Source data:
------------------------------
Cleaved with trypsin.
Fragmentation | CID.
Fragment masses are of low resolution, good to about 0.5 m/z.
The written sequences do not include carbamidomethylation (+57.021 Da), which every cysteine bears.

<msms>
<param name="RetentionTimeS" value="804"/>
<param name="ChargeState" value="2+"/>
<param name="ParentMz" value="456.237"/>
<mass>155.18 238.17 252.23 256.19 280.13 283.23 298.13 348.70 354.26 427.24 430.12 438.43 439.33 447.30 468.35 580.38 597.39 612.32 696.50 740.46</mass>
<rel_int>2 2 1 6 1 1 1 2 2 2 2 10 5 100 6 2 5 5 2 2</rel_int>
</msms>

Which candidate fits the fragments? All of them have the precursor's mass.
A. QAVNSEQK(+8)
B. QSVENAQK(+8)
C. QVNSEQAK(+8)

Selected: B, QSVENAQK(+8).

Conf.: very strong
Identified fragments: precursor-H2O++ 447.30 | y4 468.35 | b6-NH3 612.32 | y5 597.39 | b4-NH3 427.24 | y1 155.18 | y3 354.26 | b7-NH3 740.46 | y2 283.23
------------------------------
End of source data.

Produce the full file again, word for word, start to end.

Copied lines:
Cleaved with trypsin.
Fragmentation | CID.
Fragment masses are of low resolution, good to about 0.5 m/z.
The written sequences do not include carbamidomethylation (+57.021 Da), which every cysteine bears.

<msms>
<param name="RetentionTimeS" value="804"/>
<param name="ChargeState" value="2+"/>
<param name="ParentMz" value="456.237"/>
<mass>155.18 238.17 252.23 256.19 280.13 283.23 298.13 348.70 354.26 427.24 430.12 438.43 439.33 447.30 468.35 580.38 597.39 612.32 696.50 740.46</mass>
<rel_int>2 2 1 6 1 1 1 2 2 2 2 10 5 100 6 2 5 5 2 2</rel_int>
</msms>

Which candidate fits the fragments? All of them have the precursor's mass.
A. QAVNSEQK(+8)
B. QSVENAQK(+8)
C. QVNSEQAK(+8)

Selected: B, QSVENAQK(+8).

Conf.: very strong
Identified fragments: precursor-H2O++ 447.30 | y4 468.35 | b6-NH3 612.32 | y5 597.39 | b4-NH3 427.24 | y1 155.18 | y3 354.26 | b7-NH3 740.46 | y2 283.23